Title: The Works of Virgil
Author: Virgil, John Dryden (trans)
Publisher: Frederick Warne & Co. No date, inscription dated 1889.
Condition: Hardcover, decorative cloth. Wear to covers and slight foxing to edges. Inscription on fly page, dated 1889, and a long inscription on chapter title page. A few works underlined here and there.
This edition contains:
1. The Aeneid
About Virgil (from Wikipedia):
Publius Vergilius Maro (October 15, 70 BC – September 21, 19 BC), usually called Virgil, was an ancient Roman poet of the Augustan period. He is known for three major works of Latin literature, the Eclogues (or Bucolics), the Georgics, and the epic Aeneid. A number of minor poems, collected in the Appendix Vergiliana, are sometimes attributed to him.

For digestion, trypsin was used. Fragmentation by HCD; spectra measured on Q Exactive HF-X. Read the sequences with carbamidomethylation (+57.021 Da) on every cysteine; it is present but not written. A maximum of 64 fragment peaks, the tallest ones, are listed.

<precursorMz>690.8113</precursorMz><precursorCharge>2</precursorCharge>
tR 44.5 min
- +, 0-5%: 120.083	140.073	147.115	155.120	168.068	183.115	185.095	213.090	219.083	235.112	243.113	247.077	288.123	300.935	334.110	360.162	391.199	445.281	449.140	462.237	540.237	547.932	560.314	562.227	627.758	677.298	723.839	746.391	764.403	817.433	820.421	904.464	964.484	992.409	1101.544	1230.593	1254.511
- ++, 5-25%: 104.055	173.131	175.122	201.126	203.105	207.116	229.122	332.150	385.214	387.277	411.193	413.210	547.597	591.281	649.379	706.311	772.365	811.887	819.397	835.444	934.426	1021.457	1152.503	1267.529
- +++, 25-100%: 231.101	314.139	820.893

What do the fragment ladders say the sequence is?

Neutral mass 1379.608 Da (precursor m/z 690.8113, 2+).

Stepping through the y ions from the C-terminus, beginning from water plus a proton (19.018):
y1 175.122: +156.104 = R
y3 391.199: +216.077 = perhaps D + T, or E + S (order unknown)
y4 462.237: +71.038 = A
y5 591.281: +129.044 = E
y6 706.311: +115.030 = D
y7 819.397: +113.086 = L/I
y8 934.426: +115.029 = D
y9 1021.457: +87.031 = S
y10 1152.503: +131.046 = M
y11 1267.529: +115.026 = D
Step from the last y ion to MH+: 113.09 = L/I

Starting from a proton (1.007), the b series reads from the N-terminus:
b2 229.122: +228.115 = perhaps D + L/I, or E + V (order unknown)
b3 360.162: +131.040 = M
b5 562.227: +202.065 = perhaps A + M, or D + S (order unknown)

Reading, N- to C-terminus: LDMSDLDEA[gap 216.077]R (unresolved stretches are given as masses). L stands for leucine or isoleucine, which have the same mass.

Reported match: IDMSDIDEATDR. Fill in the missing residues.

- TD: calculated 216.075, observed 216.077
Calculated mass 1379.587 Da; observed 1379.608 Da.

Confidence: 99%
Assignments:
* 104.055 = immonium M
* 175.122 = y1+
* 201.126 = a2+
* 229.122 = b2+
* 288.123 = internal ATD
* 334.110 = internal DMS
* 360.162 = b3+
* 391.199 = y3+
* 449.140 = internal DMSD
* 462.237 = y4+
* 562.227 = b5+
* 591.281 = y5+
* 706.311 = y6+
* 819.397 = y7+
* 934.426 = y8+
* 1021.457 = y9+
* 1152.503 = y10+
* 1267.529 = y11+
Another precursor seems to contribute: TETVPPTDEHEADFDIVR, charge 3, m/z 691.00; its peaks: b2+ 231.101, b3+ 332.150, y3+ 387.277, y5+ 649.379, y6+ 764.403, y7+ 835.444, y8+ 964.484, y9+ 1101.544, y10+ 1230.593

Virgil is traditionally ranked as one of Rome’s greatest poets. His Aeneid has been considered the national epic of ancient Rome from the time of its composition to the present day. Modeled after Homer’s Iliad and Odyssey, the Aeneid follows the Trojan refugee Aeneas as he struggles to fulfill his destiny and arrive on the shores of Italy—in Roman mythology the founding act of Rome. Virgil’s work has had wide and deep influence on Western literature, most notably the Divine Comedy of Dante, in which Virgil appears as Dante’s guide through hell and purgatory.
About John Dryden (from Wikipedia):
John Dryden (9 August 1631 – 1 May 1700) was an influential English poet, literary critic, translator, and playwright who dominated the literary life of Restoration England to such a point that the period came to be known in literary circles as the Age of Dryden. Walter Scott named him “Glorious John.” He was Poet Laureate in 1688.